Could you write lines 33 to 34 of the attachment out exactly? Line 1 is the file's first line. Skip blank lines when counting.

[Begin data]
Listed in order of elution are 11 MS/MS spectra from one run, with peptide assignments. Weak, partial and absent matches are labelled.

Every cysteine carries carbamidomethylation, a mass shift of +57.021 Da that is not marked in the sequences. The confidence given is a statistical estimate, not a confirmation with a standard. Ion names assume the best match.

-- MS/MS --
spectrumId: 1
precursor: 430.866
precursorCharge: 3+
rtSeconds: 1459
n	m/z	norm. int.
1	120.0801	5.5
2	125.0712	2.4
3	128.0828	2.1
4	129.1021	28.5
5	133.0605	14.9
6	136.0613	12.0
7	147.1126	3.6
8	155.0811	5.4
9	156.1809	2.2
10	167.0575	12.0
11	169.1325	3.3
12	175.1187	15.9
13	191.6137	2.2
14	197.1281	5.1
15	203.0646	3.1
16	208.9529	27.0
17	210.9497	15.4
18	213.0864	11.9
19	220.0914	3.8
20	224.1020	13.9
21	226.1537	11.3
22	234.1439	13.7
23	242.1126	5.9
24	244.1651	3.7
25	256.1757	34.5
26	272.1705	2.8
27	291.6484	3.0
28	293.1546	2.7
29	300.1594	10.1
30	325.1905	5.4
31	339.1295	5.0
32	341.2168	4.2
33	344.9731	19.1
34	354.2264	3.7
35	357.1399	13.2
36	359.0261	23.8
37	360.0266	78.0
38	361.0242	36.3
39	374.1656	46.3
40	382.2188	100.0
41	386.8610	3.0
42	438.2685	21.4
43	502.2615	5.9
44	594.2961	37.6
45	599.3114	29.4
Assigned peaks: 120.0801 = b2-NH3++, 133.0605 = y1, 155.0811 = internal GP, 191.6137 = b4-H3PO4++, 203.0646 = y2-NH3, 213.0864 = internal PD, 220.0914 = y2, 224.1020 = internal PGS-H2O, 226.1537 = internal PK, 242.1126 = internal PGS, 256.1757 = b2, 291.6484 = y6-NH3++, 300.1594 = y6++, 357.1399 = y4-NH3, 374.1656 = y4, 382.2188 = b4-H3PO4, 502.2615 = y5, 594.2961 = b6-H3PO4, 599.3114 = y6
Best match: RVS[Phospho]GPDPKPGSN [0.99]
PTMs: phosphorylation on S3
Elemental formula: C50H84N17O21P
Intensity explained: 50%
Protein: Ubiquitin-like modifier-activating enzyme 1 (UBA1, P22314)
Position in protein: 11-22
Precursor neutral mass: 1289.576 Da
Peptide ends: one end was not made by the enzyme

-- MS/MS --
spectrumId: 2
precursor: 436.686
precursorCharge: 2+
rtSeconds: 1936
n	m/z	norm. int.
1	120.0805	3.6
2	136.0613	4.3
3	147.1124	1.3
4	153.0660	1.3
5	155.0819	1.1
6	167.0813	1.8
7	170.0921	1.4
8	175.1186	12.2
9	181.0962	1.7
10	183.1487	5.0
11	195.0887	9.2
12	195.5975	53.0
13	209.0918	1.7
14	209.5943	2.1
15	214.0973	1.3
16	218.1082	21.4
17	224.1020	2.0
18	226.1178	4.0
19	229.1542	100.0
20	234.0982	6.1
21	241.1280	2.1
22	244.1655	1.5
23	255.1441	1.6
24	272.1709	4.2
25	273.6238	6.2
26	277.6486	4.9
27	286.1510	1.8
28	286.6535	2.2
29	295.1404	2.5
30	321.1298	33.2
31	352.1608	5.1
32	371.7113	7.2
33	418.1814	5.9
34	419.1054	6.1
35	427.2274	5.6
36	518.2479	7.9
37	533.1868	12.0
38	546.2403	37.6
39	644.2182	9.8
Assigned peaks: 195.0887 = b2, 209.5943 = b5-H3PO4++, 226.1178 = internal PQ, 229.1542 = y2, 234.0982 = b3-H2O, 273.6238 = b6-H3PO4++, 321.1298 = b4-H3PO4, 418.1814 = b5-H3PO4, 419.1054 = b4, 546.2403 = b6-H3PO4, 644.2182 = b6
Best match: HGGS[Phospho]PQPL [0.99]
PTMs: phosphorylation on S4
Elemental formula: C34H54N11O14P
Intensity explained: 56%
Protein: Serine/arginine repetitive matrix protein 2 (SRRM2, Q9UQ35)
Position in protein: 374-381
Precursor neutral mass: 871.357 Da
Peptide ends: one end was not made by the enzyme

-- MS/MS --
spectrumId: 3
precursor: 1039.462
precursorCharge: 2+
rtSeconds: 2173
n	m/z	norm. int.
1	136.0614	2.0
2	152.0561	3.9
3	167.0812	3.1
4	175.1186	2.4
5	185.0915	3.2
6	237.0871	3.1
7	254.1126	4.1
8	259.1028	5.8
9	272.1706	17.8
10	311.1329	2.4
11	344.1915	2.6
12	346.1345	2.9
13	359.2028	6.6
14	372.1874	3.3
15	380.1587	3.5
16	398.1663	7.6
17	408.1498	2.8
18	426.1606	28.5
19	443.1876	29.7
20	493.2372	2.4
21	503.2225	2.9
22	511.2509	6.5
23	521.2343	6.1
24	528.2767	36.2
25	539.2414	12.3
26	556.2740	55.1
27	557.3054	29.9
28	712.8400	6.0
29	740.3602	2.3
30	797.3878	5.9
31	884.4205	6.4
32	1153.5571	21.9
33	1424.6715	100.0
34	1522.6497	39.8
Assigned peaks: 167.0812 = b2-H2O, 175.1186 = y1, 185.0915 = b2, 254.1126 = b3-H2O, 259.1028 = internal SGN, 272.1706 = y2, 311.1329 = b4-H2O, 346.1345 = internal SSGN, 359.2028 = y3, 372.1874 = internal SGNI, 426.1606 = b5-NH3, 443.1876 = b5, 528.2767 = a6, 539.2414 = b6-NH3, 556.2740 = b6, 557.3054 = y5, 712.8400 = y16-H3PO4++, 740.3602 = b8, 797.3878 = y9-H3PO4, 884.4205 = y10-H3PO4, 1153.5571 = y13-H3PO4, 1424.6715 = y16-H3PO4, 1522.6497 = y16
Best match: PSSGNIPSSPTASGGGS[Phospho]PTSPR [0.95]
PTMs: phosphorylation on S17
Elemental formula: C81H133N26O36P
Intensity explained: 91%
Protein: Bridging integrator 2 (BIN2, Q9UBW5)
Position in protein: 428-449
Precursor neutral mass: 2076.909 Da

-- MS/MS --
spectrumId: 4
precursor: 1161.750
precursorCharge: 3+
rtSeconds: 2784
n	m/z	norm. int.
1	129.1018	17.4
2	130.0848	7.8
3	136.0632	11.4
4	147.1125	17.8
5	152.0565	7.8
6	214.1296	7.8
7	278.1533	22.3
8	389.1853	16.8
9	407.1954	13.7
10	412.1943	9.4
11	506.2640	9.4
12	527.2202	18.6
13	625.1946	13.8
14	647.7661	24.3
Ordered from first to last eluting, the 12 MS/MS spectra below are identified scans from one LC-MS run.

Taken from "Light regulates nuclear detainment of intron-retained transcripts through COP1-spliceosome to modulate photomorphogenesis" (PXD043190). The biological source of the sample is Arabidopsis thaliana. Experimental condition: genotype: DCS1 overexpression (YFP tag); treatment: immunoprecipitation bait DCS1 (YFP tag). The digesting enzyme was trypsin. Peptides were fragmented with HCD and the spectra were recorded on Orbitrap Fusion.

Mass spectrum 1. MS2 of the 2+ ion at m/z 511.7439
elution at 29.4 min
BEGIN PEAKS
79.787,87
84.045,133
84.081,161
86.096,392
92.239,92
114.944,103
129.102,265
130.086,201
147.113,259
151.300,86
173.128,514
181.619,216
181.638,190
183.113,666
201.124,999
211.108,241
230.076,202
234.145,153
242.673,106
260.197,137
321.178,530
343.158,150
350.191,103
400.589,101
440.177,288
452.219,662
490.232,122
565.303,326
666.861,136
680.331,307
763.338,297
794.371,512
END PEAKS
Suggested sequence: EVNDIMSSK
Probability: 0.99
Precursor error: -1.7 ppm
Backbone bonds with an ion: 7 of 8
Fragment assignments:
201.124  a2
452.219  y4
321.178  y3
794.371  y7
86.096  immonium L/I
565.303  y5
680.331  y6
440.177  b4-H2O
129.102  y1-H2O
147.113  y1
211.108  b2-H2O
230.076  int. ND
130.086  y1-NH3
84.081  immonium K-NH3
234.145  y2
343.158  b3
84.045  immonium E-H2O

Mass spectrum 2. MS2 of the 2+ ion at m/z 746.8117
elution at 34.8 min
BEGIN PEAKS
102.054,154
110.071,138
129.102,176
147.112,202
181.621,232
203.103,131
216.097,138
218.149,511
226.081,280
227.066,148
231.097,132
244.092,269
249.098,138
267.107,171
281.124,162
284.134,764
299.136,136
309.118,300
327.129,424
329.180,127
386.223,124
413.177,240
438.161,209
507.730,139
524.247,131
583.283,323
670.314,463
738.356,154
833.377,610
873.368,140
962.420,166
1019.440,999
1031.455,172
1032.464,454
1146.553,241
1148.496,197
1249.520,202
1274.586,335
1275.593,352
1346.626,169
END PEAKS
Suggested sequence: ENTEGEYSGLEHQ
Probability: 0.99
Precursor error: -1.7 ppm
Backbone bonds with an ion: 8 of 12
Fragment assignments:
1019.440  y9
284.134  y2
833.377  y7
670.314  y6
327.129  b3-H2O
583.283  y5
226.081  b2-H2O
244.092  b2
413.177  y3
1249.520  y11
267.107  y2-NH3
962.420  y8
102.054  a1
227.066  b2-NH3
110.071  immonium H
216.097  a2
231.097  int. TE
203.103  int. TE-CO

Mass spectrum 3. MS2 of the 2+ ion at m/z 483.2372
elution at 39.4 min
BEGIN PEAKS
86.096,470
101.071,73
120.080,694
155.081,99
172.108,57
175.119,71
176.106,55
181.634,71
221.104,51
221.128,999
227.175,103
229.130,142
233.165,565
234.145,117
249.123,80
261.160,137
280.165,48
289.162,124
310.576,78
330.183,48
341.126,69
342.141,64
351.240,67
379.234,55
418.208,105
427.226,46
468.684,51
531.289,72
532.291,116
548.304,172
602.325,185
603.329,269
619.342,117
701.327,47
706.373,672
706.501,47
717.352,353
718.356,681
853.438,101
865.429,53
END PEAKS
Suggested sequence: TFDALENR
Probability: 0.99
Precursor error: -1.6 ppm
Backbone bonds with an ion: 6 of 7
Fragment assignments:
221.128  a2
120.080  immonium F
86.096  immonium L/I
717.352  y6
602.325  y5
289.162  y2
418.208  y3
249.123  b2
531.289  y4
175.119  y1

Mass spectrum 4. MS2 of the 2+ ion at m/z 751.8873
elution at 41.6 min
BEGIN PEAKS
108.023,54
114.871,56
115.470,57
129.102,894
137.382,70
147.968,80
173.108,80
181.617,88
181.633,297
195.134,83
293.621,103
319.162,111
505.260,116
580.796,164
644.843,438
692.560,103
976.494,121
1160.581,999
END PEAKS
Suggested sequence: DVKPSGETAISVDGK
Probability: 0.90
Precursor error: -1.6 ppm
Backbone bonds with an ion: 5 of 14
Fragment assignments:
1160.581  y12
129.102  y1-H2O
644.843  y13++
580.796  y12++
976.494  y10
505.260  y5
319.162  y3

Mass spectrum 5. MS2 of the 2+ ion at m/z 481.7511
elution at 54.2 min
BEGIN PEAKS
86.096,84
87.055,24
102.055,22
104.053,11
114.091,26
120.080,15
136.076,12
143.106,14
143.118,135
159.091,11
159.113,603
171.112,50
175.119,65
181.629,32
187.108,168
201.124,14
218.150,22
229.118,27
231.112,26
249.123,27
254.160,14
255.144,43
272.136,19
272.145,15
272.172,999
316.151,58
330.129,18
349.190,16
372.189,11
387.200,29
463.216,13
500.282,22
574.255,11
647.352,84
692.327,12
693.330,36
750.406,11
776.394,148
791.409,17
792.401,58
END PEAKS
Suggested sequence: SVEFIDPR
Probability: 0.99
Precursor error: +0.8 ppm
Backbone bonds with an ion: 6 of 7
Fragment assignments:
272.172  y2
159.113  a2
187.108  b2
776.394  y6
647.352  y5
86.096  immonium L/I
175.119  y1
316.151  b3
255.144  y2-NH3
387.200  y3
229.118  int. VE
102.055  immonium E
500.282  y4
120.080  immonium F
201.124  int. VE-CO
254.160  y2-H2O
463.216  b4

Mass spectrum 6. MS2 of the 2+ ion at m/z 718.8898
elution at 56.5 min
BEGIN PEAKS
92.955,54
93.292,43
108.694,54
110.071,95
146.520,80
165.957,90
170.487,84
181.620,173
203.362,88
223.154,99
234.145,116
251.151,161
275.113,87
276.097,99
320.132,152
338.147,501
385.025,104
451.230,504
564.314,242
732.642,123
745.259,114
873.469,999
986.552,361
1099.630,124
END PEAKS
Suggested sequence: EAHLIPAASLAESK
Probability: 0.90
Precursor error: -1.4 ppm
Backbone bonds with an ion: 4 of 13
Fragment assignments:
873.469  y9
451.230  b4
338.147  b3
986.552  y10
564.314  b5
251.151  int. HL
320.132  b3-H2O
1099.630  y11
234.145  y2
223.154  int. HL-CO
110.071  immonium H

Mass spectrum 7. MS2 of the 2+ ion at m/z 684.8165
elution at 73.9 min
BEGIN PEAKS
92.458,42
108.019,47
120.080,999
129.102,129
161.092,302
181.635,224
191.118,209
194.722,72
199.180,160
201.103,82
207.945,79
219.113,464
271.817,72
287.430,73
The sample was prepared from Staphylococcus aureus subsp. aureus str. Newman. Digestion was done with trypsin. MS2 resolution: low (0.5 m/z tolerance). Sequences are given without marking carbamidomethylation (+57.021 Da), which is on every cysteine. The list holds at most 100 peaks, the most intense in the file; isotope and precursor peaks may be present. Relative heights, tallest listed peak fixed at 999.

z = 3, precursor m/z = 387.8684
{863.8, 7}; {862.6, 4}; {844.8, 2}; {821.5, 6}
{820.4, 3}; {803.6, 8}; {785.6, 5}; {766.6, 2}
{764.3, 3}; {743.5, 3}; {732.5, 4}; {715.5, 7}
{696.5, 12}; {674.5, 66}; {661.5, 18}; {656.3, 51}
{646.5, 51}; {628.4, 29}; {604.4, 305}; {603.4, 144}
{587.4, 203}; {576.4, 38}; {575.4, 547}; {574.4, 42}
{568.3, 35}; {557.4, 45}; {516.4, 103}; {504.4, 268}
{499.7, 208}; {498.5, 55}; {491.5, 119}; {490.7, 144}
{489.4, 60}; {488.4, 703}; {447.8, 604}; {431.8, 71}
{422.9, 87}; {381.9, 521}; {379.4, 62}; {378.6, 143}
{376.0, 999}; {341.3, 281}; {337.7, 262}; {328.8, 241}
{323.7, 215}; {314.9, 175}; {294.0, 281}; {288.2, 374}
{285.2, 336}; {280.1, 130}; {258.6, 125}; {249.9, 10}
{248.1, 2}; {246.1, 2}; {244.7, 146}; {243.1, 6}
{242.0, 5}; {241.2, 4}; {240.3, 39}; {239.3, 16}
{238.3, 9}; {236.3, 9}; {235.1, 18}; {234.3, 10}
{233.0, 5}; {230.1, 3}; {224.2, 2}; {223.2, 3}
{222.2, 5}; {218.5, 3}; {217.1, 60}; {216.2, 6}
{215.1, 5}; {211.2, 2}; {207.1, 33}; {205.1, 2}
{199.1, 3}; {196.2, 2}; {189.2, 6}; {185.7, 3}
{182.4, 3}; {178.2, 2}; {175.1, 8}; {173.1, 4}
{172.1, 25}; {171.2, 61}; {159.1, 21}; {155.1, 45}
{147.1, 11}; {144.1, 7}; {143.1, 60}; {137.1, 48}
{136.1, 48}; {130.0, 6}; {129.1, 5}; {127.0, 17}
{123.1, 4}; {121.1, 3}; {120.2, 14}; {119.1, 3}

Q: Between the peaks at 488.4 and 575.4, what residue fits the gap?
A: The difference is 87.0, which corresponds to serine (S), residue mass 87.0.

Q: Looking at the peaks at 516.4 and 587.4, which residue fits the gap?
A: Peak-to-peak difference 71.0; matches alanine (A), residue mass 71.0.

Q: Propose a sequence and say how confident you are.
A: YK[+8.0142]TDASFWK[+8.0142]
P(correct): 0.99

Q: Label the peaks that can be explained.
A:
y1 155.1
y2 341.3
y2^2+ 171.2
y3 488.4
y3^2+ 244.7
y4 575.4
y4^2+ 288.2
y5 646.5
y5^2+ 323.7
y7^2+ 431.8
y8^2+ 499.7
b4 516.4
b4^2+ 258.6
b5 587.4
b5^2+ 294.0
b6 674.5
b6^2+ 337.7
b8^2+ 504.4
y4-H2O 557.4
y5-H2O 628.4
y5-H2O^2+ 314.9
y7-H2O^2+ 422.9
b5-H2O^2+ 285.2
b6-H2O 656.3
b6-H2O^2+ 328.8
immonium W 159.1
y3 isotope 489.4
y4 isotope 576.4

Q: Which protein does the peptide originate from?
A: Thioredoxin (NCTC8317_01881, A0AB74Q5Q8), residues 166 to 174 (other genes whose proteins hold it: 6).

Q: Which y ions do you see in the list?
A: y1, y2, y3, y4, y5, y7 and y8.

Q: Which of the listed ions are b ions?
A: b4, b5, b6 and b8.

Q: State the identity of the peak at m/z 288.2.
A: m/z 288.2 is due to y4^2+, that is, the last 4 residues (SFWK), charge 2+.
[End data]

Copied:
25	256.1757	34.5
26	272.1705	2.8